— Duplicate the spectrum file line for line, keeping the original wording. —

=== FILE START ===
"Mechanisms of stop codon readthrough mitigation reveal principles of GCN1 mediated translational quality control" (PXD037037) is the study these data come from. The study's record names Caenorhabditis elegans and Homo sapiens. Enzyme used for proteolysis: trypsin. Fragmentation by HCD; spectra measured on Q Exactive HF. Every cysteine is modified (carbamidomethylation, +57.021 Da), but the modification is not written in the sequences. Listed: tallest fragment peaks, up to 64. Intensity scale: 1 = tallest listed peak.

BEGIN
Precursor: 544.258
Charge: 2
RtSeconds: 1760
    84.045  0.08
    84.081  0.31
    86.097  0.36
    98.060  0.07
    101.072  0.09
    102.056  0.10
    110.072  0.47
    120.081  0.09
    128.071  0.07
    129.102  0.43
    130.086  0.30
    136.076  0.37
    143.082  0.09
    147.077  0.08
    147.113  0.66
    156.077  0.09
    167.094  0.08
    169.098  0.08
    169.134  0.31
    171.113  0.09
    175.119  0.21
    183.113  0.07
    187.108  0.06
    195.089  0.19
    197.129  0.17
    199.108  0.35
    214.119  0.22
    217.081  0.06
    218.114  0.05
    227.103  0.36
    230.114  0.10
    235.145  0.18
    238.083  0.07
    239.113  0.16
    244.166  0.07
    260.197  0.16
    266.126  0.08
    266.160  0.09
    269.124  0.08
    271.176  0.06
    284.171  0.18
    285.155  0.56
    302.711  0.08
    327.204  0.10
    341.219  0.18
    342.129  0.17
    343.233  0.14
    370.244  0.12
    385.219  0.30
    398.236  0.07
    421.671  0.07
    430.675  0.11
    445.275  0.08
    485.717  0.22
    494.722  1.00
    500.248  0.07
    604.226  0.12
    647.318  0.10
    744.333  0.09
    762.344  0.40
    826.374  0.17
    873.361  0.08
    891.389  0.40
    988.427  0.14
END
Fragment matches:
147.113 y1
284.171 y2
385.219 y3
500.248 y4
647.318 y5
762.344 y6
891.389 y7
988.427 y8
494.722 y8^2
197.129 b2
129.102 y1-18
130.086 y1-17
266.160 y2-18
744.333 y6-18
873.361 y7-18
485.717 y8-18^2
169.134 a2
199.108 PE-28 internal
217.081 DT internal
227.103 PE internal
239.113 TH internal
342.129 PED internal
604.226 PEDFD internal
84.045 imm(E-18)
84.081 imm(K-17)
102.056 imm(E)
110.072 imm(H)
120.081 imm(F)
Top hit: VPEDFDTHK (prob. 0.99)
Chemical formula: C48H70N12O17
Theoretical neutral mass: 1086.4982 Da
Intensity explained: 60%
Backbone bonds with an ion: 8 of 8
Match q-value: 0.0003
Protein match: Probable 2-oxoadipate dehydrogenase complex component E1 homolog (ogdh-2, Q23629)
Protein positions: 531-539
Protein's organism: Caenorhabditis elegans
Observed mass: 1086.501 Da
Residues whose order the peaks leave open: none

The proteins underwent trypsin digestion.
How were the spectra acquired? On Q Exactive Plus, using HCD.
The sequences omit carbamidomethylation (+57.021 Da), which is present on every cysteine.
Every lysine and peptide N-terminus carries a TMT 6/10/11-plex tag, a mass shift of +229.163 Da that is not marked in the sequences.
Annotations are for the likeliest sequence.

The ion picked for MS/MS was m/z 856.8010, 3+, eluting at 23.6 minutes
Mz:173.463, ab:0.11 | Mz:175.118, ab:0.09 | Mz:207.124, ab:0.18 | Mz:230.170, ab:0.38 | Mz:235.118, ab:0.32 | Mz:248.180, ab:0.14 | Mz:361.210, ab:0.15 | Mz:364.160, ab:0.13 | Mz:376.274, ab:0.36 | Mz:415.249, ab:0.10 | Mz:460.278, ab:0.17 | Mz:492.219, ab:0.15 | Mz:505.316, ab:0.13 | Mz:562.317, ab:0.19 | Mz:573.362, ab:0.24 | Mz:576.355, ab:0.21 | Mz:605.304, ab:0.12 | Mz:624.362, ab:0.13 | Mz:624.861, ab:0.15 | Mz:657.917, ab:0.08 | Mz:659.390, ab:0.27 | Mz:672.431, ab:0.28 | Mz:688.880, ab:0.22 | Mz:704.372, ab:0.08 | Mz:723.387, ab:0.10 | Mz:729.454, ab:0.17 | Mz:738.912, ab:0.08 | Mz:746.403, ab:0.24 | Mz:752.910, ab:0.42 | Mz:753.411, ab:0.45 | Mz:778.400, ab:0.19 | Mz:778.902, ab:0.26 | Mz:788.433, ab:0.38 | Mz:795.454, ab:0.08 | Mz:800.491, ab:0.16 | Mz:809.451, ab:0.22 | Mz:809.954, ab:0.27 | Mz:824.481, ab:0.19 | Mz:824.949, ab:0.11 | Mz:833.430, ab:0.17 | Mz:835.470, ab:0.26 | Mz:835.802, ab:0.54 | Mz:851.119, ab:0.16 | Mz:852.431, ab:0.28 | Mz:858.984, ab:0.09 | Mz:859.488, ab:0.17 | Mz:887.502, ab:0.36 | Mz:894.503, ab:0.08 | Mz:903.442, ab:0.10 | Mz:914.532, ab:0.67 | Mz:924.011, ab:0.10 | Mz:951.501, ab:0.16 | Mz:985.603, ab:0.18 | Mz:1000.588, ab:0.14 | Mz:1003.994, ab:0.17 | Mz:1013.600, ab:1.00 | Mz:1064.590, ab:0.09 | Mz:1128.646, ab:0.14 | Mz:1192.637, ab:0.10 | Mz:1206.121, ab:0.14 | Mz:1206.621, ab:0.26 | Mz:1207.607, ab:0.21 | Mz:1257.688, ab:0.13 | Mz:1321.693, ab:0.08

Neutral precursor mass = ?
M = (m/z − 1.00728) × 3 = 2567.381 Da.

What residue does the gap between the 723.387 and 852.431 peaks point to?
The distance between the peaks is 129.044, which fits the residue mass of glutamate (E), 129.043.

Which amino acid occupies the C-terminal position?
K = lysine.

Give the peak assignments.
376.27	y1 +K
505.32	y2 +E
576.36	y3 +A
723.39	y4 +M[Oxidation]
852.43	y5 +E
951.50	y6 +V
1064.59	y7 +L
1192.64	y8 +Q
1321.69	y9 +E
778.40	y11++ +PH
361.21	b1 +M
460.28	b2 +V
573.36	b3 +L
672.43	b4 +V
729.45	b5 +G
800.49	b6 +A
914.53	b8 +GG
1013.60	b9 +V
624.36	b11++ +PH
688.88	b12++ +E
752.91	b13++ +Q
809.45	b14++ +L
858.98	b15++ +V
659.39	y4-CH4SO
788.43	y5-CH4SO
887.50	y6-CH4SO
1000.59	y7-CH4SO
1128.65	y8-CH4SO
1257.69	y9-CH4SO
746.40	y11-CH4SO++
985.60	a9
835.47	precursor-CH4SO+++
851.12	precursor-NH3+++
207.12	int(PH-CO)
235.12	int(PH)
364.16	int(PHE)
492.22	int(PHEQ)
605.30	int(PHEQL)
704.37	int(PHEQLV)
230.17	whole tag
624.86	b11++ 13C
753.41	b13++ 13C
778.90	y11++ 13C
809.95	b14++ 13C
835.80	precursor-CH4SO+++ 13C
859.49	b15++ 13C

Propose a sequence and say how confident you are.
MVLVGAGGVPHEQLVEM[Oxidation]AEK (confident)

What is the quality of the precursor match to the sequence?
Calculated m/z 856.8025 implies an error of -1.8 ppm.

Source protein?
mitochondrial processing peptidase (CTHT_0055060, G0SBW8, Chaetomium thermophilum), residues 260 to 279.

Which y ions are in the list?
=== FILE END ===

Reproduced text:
"Mechanisms of stop codon readthrough mitigation reveal principles of GCN1 mediated translational quality control" (PXD037037) is the study these data come from. The study's record names Caenorhabditis elegans and Homo sapiens. Enzyme used for proteolysis: trypsin. Fragmentation by HCD; spectra measured on Q Exactive HF. Every cysteine is modified (carbamidomethylation, +57.021 Da), but the modification is not written in the sequences. Listed: tallest fragment peaks, up to 64. Intensity scale: 1 = tallest listed peak.

BEGIN
Precursor: 544.258
Charge: 2
RtSeconds: 1760
    84.045  0.08
    84.081  0.31
    86.097  0.36
    98.060  0.07
    101.072  0.09
    102.056  0.10
    110.072  0.47
    120.081  0.09
    128.071  0.07
    129.102  0.43
    130.086  0.30
    136.076  0.37
    143.082  0.09
    147.077  0.08
    147.113  0.66
    156.077  0.09
    167.094  0.08
    169.098  0.08
    169.134  0.31
    171.113  0.09
    175.119  0.21
    183.113  0.07
    187.108  0.06
    195.089  0.19
    197.129  0.17
    199.108  0.35
    214.119  0.22
    217.081  0.06
    218.114  0.05
    227.103  0.36
    230.114  0.10
    235.145  0.18
    238.083  0.07
    239.113  0.16
    244.166  0.07
    260.197  0.16
    266.126  0.08
    266.160  0.09
    269.124  0.08
    271.176  0.06
    284.171  0.18
    285.155  0.56
    302.711  0.08
    327.204  0.10
    341.219  0.18
    342.129  0.17
    343.233  0.14
    370.244  0.12
    385.219  0.30
    398.236  0.07
    421.671  0.07
    430.675  0.11
    445.275  0.08
    485.717  0.22
    494.722  1.00
    500.248  0.07
    604.226  0.12
    647.318  0.10
    744.333  0.09
    762.344  0.40
    826.374  0.17
    873.361  0.08
    891.389  0.40
    988.427  0.14
END
Fragment matches:
147.113 y1
284.171 y2
385.219 y3
500.248 y4
647.318 y5
762.344 y6
891.389 y7
988.427 y8
494.722 y8^2
197.129 b2
129.102 y1-18
130.086 y1-17
266.160 y2-18
744.333 y6-18
873.361 y7-18
485.717 y8-18^2
169.134 a2
199.108 PE-28 internal
217.081 DT internal
227.103 PE internal
239.113 TH internal
342.129 PED internal
604.226 PEDFD internal
84.045 imm(E-18)
84.081 imm(K-17)
102.056 imm(E)
110.072 imm(H)
120.081 imm(F)
Top hit: VPEDFDTHK (prob. 0.99)
Chemical formula: C48H70N12O17
Theoretical neutral mass: 1086.4982 Da
Intensity explained: 60%
Backbone bonds with an ion: 8 of 8
Match q-value: 0.0003
Protein match: Probable 2-oxoadipate dehydrogenase complex component E1 homolog (ogdh-2, Q23629)
Protein positions: 531-539
Protein's organism: Caenorhabditis elegans
Observed mass: 1086.501 Da
Residues whose order the peaks leave open: none

The proteins underwent trypsin digestion.
How were the spectra acquired? On Q Exactive Plus, using HCD.
The sequences omit carbamidomethylation (+57.021 Da), which is present on every cysteine.
Every lysine and peptide N-terminus carries a TMT 6/10/11-plex tag, a mass shift of +229.163 Da that is not marked in the sequences.
Annotations are for the likeliest sequence.

The ion picked for MS/MS was m/z 856.8010, 3+, eluting at 23.6 minutes
Mz:173.463, ab:0.11 | Mz:175.118, ab:0.09 | Mz:207.124, ab:0.18 | Mz:230.170, ab:0.38 | Mz:235.118, ab:0.32 | Mz:248.180, ab:0.14 | Mz:361.210, ab:0.15 | Mz:364.160, ab:0.13 | Mz:376.274, ab:0.36 | Mz:415.249, ab:0.10 | Mz:460.278, ab:0.17 | Mz:492.219, ab:0.15 | Mz:505.316, ab:0.13 | Mz:562.317, ab:0.19 | Mz:573.362, ab:0.24 | Mz:576.355, ab:0.21 | Mz:605.304, ab:0.12 | Mz:624.362, ab:0.13 | Mz:624.861, ab:0.15 | Mz:657.917, ab:0.08 | Mz:659.390, ab:0.27 | Mz:672.431, ab:0.28 | Mz:688.880, ab:0.22 | Mz:704.372, ab:0.08 | Mz:723.387, ab:0.10 | Mz:729.454, ab:0.17 | Mz:738.912, ab:0.08 | Mz:746.403, ab:0.24 | Mz:752.910, ab:0.42 | Mz:753.411, ab:0.45 | Mz:778.400, ab:0.19 | Mz:778.902, ab:0.26 | Mz:788.433, ab:0.38 | Mz:795.454, ab:0.08 | Mz:800.491, ab:0.16 | Mz:809.451, ab:0.22 | Mz:809.954, ab:0.27 | Mz:824.481, ab:0.19 | Mz:824.949, ab:0.11 | Mz:833.430, ab:0.17 | Mz:835.470, ab:0.26 | Mz:835.802, ab:0.54 | Mz:851.119, ab:0.16 | Mz:852.431, ab:0.28 | Mz:858.984, ab:0.09 | Mz:859.488, ab:0.17 | Mz:887.502, ab:0.36 | Mz:894.503, ab:0.08 | Mz:903.442, ab:0.10 | Mz:914.532, ab:0.67 | Mz:924.011, ab:0.10 | Mz:951.501, ab:0.16 | Mz:985.603, ab:0.18 | Mz:1000.588, ab:0.14 | Mz:1003.994, ab:0.17 | Mz:1013.600, ab:1.00 | Mz:1064.590, ab:0.09 | Mz:1128.646, ab:0.14 | Mz:1192.637, ab:0.10 | Mz:1206.121, ab:0.14 | Mz:1206.621, ab:0.26 | Mz:1207.607, ab:0.21 | Mz:1257.688, ab:0.13 | Mz:1321.693, ab:0.08

Neutral precursor mass = ?
M = (m/z − 1.00728) × 3 = 2567.381 Da.

What residue does the gap between the 723.387 and 852.431 peaks point to?
The distance between the peaks is 129.044, which fits the residue mass of glutamate (E), 129.043.

Which amino acid occupies the C-terminal position?
K = lysine.

Give the peak assignments.
376.27	y1 +K
505.32	y2 +E
576.36	y3 +A
723.39	y4 +M[Oxidation]
852.43	y5 +E
951.50	y6 +V
1064.59	y7 +L
1192.64	y8 +Q
1321.69	y9 +E
778.40	y11++ +PH
361.21	b1 +M
460.28	b2 +V
573.36	b3 +L
672.43	b4 +V
729.45	b5 +G
800.49	b6 +A
914.53	b8 +GG
1013.60	b9 +V
624.36	b11++ +PH
688.88	b12++ +E
752.91	b13++ +Q
809.45	b14++ +L
858.98	b15++ +V
659.39	y4-CH4SO
788.43	y5-CH4SO
887.50	y6-CH4SO
1000.59	y7-CH4SO
1128.65	y8-CH4SO
1257.69	y9-CH4SO
746.40	y11-CH4SO++
985.60	a9
835.47	precursor-CH4SO+++
851.12	precursor-NH3+++
207.12	int(PH-CO)
235.12	int(PH)
364.16	int(PHE)
492.22	int(PHEQ)
605.30	int(PHEQL)
704.37	int(PHEQLV)
230.17	whole tag
624.86	b11++ 13C
753.41	b13++ 13C
778.90	y11++ 13C
809.95	b14++ 13C
835.80	precursor-CH4SO+++ 13C
859.49	b15++ 13C

Propose a sequence and say how confident you are.
MVLVGAGGVPHEQLVEM[Oxidation]AEK (confident)

What is the quality of the precursor match to the sequence?
Calculated m/z 856.8025 implies an error of -1.8 ppm.

Source protein?
mitochondrial processing peptidase (CTHT_0055060, G0SBW8, Chaetomium thermophilum), residues 260 to 279.

Which y ions are in the list?